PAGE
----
"Are you okay? Can I help you?" I asked, and she looked at me, and wearily smiled.
"Can I give you a hug?" I asked - and I know it sounds so weird - but at that moment it felt so right. I hugged her and she cried, and cried - and then we stood and talked. She told me about her son, and the night he disappeared, and how they had searched and searched the neighborhood looking for him - but just couldn't find him. And how she still had to go home - and get her other kids ready for school - while he was missing. Then she got quiet, and looked away, and said,
"They wouldn't let me see his body. They found him, but they wouldn't let me see him. How could he have been there, that whole time, and we missed him?"
The pain in her voice cut through me. I cried with her - and we stood there a bit longer and I just listened while she talked, alternating between happy memories, and sad times, and the unending grief of wondering what she missed, or did wrong, that would drive her beautiful child to this. After about 40 minutes, I drove her home. She invited me in to meet her family - but I knew it was time for me to go.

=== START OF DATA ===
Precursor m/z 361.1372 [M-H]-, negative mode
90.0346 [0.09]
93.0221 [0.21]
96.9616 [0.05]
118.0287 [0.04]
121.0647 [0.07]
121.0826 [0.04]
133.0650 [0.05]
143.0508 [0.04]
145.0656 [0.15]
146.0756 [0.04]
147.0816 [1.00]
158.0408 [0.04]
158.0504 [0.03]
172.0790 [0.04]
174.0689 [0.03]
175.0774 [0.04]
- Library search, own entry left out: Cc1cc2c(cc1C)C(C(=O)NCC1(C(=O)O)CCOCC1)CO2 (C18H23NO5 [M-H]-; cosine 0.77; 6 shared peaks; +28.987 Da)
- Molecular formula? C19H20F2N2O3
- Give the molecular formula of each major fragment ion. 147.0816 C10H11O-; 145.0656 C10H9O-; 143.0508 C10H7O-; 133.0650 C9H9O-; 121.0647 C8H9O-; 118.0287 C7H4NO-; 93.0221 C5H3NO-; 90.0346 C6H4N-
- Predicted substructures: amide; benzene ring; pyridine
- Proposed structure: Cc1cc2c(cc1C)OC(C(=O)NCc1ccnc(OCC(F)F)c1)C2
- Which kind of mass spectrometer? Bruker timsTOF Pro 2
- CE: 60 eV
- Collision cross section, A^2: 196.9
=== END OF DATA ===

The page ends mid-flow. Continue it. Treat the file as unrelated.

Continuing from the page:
I'm not a particularly religious person - and I don't necessarily believe in a God that directs and sees all - but in that moment - I knew this was part of something bigger than myself. It was about humanity, empathy, the connection that runs between all of us - and a sad, confused, heart broken Mom that will forever wonder until the end of her days what she could have done differently. I hope - that for those few moments - I helped her. I hope - in that time - that she was able to talk and say what was on her heart - knowing that I was there to listen and hear her - not just her words but her thoughts, fears, regrets and loss - the hard part of life that rips you apart and tears at your soul.